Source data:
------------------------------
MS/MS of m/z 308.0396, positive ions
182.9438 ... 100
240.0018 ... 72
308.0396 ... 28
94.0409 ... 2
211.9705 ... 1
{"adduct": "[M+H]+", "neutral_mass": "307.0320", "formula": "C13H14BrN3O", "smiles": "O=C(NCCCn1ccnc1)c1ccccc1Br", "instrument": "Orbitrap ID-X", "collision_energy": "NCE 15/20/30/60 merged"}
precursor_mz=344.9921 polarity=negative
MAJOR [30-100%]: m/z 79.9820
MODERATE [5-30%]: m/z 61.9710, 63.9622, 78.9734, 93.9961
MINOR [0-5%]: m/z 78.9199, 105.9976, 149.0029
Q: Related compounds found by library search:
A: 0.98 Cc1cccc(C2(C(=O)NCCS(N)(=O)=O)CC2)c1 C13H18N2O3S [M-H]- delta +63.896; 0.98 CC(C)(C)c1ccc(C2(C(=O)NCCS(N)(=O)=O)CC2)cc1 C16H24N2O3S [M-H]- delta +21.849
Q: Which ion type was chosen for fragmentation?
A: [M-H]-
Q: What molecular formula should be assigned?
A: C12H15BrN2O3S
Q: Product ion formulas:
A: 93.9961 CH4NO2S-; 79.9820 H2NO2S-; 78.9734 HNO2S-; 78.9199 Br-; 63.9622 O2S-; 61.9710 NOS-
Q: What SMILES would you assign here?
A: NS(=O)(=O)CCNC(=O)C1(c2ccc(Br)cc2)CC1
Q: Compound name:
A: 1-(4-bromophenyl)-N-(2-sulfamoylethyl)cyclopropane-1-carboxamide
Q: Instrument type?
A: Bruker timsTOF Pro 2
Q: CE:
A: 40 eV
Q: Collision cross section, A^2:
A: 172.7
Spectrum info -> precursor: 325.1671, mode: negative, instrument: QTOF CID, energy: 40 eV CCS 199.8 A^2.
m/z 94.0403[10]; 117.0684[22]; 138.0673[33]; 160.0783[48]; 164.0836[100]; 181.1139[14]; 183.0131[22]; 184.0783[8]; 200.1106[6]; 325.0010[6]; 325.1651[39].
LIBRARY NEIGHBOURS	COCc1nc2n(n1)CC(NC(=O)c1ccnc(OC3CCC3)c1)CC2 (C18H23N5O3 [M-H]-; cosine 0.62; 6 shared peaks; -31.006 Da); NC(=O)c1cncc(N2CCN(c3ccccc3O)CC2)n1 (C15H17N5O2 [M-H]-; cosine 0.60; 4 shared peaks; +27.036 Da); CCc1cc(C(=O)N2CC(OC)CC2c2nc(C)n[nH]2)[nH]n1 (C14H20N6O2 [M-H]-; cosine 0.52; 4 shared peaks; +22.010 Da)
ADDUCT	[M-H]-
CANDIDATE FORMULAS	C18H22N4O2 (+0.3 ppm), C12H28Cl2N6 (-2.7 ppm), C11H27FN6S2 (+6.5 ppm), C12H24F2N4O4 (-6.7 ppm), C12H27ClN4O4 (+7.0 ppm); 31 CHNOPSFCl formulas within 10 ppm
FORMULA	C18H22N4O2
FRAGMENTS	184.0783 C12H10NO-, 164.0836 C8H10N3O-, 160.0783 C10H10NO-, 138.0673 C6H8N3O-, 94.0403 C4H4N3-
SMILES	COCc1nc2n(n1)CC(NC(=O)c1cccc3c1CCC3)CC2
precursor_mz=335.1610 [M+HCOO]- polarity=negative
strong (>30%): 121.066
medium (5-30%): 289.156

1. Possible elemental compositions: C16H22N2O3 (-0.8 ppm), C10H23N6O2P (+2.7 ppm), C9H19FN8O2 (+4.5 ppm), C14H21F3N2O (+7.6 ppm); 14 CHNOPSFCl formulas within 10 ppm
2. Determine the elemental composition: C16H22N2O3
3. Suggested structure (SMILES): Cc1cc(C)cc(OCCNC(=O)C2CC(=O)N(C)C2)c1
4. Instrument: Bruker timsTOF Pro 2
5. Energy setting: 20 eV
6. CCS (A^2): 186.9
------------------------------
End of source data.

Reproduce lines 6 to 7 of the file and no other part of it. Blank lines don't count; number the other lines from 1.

211.9705 ... 1
{"adduct": "[M+H]+", "neutral_mass": "307.0320", "formula": "C13H14BrN3O", "smiles": "O=C(NCCCn1ccnc1)c1ccccc1Br", "instrument": "Orbitrap ID-X", "collision_energy": "NCE 15/20/30/60 merged"}